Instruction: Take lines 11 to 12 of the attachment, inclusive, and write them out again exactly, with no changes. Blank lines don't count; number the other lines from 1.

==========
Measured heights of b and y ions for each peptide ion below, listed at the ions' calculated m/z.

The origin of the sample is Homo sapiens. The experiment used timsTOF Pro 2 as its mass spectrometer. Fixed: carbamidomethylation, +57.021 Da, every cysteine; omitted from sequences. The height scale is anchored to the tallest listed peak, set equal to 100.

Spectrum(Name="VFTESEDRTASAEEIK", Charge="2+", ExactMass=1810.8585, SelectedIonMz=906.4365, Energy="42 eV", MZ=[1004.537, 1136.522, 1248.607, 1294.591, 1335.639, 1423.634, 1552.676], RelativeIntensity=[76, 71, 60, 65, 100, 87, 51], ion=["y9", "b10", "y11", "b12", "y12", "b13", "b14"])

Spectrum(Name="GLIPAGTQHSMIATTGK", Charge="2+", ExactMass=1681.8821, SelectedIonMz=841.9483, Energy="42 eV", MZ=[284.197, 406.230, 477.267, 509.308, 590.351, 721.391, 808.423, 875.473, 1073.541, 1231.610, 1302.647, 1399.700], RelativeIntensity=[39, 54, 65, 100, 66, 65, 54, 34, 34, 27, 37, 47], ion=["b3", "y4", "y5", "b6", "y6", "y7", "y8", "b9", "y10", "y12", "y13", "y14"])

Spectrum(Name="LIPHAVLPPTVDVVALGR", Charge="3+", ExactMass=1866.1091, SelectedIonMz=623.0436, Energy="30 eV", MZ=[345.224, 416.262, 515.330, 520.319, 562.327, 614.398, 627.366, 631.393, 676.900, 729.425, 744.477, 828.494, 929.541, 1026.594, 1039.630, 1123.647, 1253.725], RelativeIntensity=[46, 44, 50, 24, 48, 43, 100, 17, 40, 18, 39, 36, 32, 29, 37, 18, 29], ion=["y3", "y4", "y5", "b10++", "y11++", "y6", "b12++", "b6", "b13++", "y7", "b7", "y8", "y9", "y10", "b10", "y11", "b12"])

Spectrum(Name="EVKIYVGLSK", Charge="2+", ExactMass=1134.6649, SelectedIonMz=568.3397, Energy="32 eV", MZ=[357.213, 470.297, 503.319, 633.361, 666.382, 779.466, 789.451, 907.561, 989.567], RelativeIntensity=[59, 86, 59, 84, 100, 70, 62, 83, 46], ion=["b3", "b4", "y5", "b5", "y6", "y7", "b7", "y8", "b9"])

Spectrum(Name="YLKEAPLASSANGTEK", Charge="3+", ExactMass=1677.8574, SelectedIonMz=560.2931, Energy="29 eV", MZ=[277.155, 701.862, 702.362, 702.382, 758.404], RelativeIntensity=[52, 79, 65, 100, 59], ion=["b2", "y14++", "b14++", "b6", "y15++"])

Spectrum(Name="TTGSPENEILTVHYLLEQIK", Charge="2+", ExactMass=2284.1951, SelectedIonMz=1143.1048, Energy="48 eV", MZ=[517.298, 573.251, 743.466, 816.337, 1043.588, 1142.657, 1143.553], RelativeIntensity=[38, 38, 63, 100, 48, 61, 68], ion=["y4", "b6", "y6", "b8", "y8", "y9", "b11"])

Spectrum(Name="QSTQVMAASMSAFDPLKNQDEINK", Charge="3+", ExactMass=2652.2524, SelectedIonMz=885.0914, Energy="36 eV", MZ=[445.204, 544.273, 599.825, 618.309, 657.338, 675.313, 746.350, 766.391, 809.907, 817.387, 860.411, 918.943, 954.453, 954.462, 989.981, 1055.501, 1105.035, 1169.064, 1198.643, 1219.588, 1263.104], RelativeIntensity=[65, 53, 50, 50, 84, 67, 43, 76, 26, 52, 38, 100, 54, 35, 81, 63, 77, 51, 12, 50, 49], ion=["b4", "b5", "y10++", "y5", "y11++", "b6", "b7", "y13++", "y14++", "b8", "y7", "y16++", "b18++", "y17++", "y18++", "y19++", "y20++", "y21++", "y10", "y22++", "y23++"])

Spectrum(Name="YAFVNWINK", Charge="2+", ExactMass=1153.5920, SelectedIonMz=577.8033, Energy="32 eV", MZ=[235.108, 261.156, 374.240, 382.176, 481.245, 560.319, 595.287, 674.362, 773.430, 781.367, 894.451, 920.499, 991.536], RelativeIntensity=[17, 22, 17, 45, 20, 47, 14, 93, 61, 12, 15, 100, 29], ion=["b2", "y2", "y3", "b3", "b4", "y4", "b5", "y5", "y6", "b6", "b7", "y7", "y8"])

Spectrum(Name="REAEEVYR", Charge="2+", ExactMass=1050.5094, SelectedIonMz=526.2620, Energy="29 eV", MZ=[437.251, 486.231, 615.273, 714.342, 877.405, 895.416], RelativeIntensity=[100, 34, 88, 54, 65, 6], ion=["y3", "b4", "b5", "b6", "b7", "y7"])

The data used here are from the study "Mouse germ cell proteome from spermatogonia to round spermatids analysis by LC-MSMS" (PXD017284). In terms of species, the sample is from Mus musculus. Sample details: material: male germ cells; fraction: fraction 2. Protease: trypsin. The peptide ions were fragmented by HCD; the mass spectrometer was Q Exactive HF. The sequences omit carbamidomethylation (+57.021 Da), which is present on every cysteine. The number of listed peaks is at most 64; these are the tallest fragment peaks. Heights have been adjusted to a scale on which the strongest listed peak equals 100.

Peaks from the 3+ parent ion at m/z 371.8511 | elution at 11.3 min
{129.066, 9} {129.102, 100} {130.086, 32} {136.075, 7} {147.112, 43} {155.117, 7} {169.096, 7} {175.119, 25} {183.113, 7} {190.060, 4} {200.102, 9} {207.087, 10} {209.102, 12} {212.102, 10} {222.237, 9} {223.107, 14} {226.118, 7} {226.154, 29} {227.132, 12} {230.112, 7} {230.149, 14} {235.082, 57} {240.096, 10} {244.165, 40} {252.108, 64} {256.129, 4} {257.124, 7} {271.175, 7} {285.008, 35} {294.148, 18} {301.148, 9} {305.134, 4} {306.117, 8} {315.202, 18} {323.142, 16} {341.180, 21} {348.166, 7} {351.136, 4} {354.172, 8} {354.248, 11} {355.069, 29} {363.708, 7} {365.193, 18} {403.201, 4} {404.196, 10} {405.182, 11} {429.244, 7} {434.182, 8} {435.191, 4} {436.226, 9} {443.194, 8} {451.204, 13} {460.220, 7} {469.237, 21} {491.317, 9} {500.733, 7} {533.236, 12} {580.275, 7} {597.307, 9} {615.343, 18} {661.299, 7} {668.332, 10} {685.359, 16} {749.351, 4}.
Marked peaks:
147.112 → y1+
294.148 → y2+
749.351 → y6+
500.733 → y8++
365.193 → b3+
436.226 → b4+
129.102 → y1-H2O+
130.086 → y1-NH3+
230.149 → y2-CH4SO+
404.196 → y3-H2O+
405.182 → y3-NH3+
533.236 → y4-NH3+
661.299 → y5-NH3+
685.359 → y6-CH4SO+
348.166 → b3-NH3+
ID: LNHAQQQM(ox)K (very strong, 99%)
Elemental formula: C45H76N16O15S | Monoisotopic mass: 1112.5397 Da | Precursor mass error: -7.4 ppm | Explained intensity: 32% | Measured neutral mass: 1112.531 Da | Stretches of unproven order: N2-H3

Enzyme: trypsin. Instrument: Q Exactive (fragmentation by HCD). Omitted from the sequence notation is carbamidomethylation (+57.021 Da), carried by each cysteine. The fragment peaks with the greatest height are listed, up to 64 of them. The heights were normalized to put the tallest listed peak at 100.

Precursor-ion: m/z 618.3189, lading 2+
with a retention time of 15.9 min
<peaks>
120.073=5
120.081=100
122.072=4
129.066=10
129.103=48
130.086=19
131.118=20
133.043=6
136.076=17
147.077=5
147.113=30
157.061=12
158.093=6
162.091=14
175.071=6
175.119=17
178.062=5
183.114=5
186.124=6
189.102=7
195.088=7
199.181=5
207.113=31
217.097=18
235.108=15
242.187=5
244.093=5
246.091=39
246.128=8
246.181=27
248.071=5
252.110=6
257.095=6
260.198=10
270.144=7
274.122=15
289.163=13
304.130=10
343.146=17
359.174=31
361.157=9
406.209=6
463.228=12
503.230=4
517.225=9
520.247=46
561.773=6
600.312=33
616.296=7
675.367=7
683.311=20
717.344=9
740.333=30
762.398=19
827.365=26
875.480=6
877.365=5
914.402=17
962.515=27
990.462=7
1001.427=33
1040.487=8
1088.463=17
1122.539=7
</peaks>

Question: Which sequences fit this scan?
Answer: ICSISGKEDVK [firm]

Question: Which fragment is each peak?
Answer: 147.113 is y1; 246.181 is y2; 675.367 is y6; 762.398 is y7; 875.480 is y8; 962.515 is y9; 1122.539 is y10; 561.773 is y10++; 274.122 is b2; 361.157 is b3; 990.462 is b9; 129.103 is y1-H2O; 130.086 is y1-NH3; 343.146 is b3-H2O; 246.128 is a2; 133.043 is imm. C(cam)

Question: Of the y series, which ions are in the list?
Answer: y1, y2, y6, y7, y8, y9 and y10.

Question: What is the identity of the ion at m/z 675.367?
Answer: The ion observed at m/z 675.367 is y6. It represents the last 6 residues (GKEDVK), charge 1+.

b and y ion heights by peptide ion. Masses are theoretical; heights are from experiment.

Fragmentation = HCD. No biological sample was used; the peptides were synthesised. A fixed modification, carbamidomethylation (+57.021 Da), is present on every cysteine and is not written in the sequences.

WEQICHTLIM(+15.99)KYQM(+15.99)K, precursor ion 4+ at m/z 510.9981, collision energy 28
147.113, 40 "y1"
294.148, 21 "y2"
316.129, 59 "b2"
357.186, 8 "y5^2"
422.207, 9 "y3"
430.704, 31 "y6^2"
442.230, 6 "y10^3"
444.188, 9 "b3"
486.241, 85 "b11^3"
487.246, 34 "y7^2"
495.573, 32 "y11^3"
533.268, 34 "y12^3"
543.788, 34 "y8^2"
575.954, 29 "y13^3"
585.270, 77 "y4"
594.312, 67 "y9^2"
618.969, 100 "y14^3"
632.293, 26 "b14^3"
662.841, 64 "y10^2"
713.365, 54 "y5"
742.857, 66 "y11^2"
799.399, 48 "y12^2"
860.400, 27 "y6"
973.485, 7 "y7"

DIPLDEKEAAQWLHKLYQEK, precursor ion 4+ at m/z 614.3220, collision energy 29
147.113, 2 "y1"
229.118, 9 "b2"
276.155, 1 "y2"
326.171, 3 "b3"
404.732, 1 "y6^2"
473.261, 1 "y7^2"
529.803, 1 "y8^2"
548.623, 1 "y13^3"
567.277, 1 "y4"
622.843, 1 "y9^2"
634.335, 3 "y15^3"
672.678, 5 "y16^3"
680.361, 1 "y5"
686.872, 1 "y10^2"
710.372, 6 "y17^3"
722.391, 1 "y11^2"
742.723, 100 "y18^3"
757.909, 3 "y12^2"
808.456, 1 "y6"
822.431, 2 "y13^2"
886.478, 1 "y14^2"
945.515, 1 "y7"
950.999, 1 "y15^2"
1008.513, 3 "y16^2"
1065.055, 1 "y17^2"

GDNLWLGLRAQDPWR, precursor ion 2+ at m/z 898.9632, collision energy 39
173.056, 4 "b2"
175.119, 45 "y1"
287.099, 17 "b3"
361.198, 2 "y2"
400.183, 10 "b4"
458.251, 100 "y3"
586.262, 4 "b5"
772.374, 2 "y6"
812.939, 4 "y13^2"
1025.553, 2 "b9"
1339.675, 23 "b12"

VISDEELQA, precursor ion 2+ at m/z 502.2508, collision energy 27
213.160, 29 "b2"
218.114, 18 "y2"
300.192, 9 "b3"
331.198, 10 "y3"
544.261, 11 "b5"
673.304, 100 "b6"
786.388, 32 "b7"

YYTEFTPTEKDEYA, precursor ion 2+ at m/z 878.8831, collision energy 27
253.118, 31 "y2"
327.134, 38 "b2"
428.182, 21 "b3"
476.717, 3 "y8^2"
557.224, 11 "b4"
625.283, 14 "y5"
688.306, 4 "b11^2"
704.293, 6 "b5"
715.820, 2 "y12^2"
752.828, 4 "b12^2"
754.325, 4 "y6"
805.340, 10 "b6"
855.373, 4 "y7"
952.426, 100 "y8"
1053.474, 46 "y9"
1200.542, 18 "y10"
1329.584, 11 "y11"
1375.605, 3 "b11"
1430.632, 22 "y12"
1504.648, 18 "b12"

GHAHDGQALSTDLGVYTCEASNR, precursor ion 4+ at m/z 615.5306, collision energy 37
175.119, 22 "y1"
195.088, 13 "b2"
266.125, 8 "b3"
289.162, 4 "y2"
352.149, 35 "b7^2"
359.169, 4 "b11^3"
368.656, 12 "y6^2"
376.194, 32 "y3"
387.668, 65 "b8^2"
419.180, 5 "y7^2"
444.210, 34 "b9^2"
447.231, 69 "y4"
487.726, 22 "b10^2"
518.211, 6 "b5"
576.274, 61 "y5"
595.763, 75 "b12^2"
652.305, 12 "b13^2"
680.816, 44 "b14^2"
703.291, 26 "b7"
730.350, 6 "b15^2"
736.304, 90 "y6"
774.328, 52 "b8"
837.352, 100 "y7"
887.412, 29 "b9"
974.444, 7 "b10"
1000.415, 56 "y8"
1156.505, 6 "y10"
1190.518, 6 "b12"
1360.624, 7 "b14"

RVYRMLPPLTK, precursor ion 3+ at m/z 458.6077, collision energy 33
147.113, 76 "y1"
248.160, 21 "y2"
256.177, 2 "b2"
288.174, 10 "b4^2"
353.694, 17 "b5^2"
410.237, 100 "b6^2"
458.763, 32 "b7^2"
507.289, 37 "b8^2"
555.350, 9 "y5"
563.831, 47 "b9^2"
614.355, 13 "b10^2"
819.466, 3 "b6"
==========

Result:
Spectrum(Name="REAEEVYR", Charge="2+", ExactMass=1050.5094, SelectedIonMz=526.2620, Energy="29 eV", MZ=[437.251, 486.231, 615.273, 714.342, 877.405, 895.416], RelativeIntensity=[100, 34, 88, 54, 65, 6], ion=["y3", "b4", "b5", "b6", "b7", "y7"])

The data used here are from the study "Mouse germ cell proteome from spermatogonia to round spermatids analysis by LC-MSMS" (PXD017284). In terms of species, the sample is from Mus musculus. Sample details: material: male germ cells; fraction: fraction 2. Protease: trypsin. The peptide ions were fragmented by HCD; the mass spectrometer was Q Exactive HF. The sequences omit carbamidomethylation (+57.021 Da), which is present on every cysteine. The number of listed peaks is at most 64; these are the tallest fragment peaks. Heights have been adjusted to a scale on which the strongest listed peak equals 100.